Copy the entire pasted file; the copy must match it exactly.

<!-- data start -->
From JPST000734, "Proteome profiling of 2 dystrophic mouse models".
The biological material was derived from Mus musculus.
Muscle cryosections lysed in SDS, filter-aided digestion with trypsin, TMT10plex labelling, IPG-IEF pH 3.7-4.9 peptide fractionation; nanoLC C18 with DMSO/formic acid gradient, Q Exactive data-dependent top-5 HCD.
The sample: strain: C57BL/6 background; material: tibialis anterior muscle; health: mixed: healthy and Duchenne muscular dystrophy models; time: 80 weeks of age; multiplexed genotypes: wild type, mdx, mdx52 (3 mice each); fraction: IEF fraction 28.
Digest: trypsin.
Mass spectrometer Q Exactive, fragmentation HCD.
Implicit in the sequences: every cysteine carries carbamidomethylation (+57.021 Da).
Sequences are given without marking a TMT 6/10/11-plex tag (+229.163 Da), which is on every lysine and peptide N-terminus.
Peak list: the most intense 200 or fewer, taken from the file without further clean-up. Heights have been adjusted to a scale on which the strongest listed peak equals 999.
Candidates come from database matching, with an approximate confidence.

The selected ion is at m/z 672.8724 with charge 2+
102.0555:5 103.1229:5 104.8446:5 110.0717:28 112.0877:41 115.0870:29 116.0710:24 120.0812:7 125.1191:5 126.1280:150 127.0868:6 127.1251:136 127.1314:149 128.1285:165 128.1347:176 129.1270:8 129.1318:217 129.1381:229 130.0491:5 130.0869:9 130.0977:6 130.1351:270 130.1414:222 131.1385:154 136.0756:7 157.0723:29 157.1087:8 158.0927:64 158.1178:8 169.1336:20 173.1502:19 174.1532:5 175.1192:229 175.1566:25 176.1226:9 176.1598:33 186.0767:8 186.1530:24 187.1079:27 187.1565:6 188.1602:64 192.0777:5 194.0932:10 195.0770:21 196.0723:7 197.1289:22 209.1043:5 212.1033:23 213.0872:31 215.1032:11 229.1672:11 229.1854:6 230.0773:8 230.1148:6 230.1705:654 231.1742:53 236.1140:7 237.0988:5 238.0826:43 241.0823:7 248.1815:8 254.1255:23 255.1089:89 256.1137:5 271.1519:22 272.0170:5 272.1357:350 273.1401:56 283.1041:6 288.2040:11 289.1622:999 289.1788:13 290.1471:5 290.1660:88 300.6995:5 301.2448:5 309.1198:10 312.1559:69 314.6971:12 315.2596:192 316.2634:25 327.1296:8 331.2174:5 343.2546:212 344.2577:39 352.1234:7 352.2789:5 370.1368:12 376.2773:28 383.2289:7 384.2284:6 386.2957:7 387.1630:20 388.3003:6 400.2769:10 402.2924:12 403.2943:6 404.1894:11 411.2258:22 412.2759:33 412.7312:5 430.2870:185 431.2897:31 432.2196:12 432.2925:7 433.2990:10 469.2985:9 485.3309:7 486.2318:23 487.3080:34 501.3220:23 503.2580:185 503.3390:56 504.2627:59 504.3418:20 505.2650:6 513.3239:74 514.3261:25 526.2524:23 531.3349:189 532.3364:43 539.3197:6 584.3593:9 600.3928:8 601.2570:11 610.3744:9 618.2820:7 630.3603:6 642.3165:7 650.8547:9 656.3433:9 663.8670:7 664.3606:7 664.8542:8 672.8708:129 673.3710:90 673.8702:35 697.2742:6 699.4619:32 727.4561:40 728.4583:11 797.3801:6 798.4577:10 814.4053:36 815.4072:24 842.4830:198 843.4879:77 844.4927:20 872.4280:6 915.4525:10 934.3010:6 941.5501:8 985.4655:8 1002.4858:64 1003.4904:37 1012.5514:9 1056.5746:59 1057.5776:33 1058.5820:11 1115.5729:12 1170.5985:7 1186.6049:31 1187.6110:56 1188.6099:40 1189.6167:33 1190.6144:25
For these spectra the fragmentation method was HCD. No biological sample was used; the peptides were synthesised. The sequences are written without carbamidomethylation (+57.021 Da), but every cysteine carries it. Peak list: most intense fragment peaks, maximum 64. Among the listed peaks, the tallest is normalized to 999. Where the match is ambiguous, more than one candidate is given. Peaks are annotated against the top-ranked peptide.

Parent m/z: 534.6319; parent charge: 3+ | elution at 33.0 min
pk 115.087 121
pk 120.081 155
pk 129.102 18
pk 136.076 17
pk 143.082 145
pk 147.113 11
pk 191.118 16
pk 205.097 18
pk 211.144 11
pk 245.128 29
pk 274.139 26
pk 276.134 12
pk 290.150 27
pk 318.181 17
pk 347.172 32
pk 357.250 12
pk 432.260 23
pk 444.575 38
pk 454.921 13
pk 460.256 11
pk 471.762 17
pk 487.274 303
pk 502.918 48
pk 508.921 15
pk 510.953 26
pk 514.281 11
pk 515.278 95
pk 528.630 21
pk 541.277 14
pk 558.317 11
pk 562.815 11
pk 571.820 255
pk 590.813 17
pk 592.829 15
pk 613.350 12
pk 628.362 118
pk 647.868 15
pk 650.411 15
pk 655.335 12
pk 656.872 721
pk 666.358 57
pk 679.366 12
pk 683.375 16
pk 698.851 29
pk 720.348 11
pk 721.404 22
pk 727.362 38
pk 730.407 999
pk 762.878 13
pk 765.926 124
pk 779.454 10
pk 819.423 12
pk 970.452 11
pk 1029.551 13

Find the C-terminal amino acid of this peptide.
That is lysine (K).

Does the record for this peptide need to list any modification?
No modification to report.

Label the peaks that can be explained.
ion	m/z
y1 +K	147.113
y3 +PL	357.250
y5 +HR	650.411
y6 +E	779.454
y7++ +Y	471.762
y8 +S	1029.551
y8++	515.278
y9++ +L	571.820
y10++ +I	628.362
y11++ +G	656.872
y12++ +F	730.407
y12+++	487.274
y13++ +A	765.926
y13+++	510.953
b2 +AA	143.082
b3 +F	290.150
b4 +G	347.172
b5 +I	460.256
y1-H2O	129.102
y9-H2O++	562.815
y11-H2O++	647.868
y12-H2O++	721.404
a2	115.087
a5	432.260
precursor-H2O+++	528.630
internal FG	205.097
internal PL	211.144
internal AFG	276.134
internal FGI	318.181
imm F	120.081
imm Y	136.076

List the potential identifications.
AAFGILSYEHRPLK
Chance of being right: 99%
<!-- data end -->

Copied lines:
From JPST000734, "Proteome profiling of 2 dystrophic mouse models".
The biological material was derived from Mus musculus.
Muscle cryosections lysed in SDS, filter-aided digestion with trypsin, TMT10plex labelling, IPG-IEF pH 3.7-4.9 peptide fractionation; nanoLC C18 with DMSO/formic acid gradient, Q Exactive data-dependent top-5 HCD.
The sample: strain: C57BL/6 background; material: tibialis anterior muscle; health: mixed: healthy and Duchenne muscular dystrophy models; time: 80 weeks of age; multiplexed genotypes: wild type, mdx, mdx52 (3 mice each); fraction: IEF fraction 28.
Digest: trypsin.
Mass spectrometer Q Exactive, fragmentation HCD.
Implicit in the sequences: every cysteine carries carbamidomethylation (+57.021 Da).
Sequences are given without marking a TMT 6/10/11-plex tag (+229.163 Da), which is on every lysine and peptide N-terminus.
Peak list: the most intense 200 or fewer, taken from the file without further clean-up. Heights have been adjusted to a scale on which the strongest listed peak equals 999.
Candidates come from database matching, with an approximate confidence.

The selected ion is at m/z 672.8724 with charge 2+
102.0555:5 103.1229:5 104.8446:5 110.0717:28 112.0877:41 115.0870:29 116.0710:24 120.0812:7 125.1191:5 126.1280:150 127.0868:6 127.1251:136 127.1314:149 128.1285:165 128.1347:176 129.1270:8 129.1318:217 129.1381:229 130.0491:5 130.0869:9 130.0977:6 130.1351:270 130.1414:222 131.1385:154 136.0756:7 157.0723:29 157.1087:8 158.0927:64 158.1178:8 169.1336:20 173.1502:19 174.1532:5 175.1192:229 175.1566:25 176.1226:9 176.1598:33 186.0767:8 186.1530:24 187.1079:27 187.1565:6 188.1602:64 192.0777:5 194.0932:10 195.0770:21 196.0723:7 197.1289:22 209.1043:5 212.1033:23 213.0872:31 215.1032:11 229.1672:11 229.1854:6 230.0773:8 230.1148:6 230.1705:654 231.1742:53 236.1140:7 237.0988:5 238.0826:43 241.0823:7 248.1815:8 254.1255:23 255.1089:89 256.1137:5 271.1519:22 272.0170:5 272.1357:350 273.1401:56 283.1041:6 288.2040:11 289.1622:999 289.1788:13 290.1471:5 290.1660:88 300.6995:5 301.2448:5 309.1198:10 312.1559:69 314.6971:12 315.2596:192 316.2634:25 327.1296:8 331.2174:5 343.2546:212 344.2577:39 352.1234:7 352.2789:5 370.1368:12 376.2773:28 383.2289:7 384.2284:6 386.2957:7 387.1630:20 388.3003:6 400.2769:10 402.2924:12 403.2943:6 404.1894:11 411.2258:22 412.2759:33 412.7312:5 430.2870:185 431.2897:31 432.2196:12 432.2925:7 433.2990:10 469.2985:9 485.3309:7 486.2318:23 487.3080:34 501.3220:23 503.2580:185 503.3390:56 504.2627:59 504.3418:20 505.2650:6 513.3239:74 514.3261:25 526.2524:23 531.3349:189 532.3364:43 539.3197:6 584.3593:9 600.3928:8 601.2570:11 610.3744:9 618.2820:7 630.3603:6 642.3165:7 650.8547:9 656.3433:9 663.8670:7 664.3606:7 664.8542:8 672.8708:129 673.3710:90 673.8702:35 697.2742:6 699.4619:32 727.4561:40 728.4583:11 797.3801:6 798.4577:10 814.4053:36 815.4072:24 842.4830:198 843.4879:77 844.4927:20 872.4280:6 915.4525:10 934.3010:6 941.5501:8 985.4655:8 1002.4858:64 1003.4904:37 1012.5514:9 1056.5746:59 1057.5776:33 1058.5820:11 1115.5729:12 1170.5985:7 1186.6049:31 1187.6110:56 1188.6099:40 1189.6167:33 1190.6144:25
For these spectra the fragmentation method was HCD. No biological sample was used; the peptides were synthesised. The sequences are written without carbamidomethylation (+57.021 Da), but every cysteine carries it. Peak list: most intense fragment peaks, maximum 64. Among the listed peaks, the tallest is normalized to 999. Where the match is ambiguous, more than one candidate is given. Peaks are annotated against the top-ranked peptide.

Parent m/z: 534.6319; parent charge: 3+ | elution at 33.0 min
pk 115.087 121
pk 120.081 155
pk 129.102 18
pk 136.076 17
pk 143.082 145
pk 147.113 11
pk 191.118 16
pk 205.097 18
pk 211.144 11
pk 245.128 29
pk 274.139 26
pk 276.134 12
pk 290.150 27
pk 318.181 17
pk 347.172 32
pk 357.250 12
pk 432.260 23
pk 444.575 38
pk 454.921 13
pk 460.256 11
pk 471.762 17
pk 487.274 303
pk 502.918 48
pk 508.921 15
pk 510.953 26
pk 514.281 11
pk 515.278 95
pk 528.630 21
pk 541.277 14
pk 558.317 11
pk 562.815 11
pk 571.820 255
pk 590.813 17
pk 592.829 15
pk 613.350 12
pk 628.362 118
pk 647.868 15
pk 650.411 15
pk 655.335 12
pk 656.872 721
pk 666.358 57
pk 679.366 12
pk 683.375 16
pk 698.851 29
pk 720.348 11
pk 721.404 22
pk 727.362 38
pk 730.407 999
pk 762.878 13
pk 765.926 124
pk 779.454 10
pk 819.423 12
pk 970.452 11
pk 1029.551 13

Find the C-terminal amino acid of this peptide.
That is lysine (K).

Does the record for this peptide need to list any modification?
No modification to report.

Label the peaks that can be explained.
ion	m/z
y1 +K	147.113
y3 +PL	357.250
y5 +HR	650.411
y6 +E	779.454
y7++ +Y	471.762
y8 +S	1029.551
y8++	515.278
y9++ +L	571.820
y10++ +I	628.362
y11++ +G	656.872
y12++ +F	730.407
y12+++	487.274
y13++ +A	765.926
y13+++	510.953
b2 +AA	143.082
b3 +F	290.150
b4 +G	347.172
b5 +I	460.256
y1-H2O	129.102
y9-H2O++	562.815
y11-H2O++	647.868
y12-H2O++	721.404
a2	115.087
a5	432.260
precursor-H2O+++	528.630
internal FG	205.097
internal PL	211.144
internal AFG	276.134
internal FGI	318.181
imm F	120.081
imm Y	136.076

List the potential identifications.
AAFGILSYEHRPLK
Chance of being right: 99%